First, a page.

Sports Science: Week in Review, Sep 12-18

Developing young athletes with elite potential in the U.S. is a never ending discussion, often just below the surface of a sports daily news. Youth development in U.S. soccer has grown side-by-side with the sport and has become a rich subject for writers. Every American sport has its pathways for surfacing talented young players and giving opportunities to flourish to those athletes. Science has something to say about how talent reaches its potential.

The emergence of Christian Pulisic, a world class 17-year old soccer player from Hershey, Pennsylvania, prompted Will Parchman to ask if we should expect more like him. How can it occur, Parchman asks a few coaches, which are, in most cases, the least likely to give a realistic answer.

One coach, Brad Friedel, who leads the US U19 Men’s team, called out MLS coaches to play a bigger role in developing young American players by playing their deserving teenagers. Coaches, especially youth, coaches tend to overemphasize their own importance in developing players and then understate their crucial role in creating situations for young players to play at the professional level.

In reality peers have far greater influence on young players development than coaches (or parents). Heather O’Reilly credits her teammates for launching her lengthy career with the U.S. Women’s National team.

The available pathways for young athletes to reach their next highest levels in sports are not necessarily defined top-down by authorities. In soccer the sheer number of kids who play mean that new paths forward are opening up via development academies, MLS teams, NCAA universities, Europe and U.S. Youth National Teams. And technology should enable exciting things for local grassroots soccer as the Texas company Blue Star Sports creates tools for organizing local children’s sports leagues.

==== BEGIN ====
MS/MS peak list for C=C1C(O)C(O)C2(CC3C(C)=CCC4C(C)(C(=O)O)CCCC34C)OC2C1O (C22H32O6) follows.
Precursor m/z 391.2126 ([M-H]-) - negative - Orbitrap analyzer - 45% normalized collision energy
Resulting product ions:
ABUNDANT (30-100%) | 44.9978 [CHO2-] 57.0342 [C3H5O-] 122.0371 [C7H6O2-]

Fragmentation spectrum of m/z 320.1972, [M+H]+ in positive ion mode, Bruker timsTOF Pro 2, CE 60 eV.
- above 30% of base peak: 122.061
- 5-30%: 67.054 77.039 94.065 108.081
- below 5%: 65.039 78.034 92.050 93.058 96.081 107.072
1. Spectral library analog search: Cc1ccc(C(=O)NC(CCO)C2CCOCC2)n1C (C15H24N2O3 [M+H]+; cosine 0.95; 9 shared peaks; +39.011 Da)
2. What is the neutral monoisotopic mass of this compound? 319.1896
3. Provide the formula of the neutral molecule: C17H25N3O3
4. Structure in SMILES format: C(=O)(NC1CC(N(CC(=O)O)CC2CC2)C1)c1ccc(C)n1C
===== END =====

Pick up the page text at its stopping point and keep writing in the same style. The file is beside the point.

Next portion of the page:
The ongoing evolution of soccer development pathways, both the successes and the issues are more clearly defined with American women. U.S. Soccer can point to improvements in technical skills in the current group of rising players. Off the pitch, U.S. Soccer has struggled to diversify the player pool beyond a core group of suburban, middle- and upper-class demographic.

There was a recent SoccerAmerica essay by Christopher Pepe that outlined youth soccer in Italy, and how it’s woven into the culture in a way that encourages enables lifelong participation. The enjoyment of the game of is what matters most, something that gets lost among American soccer priorities where attention goes to wins or scholarships or individual player performances.

Player development comes down to numbers. More U.S. youth soccer for more young players still doesn’t make a dent in the overall global demand for talent (in the men’s game). As a result new pathways are bound to emerge for players to reach elite levels. The key benefit in a player like Pulisic is the cascade of impacts it has on his teenage peers who can see how to progress from where they are to where they want to get.

More things that I read and liked last week:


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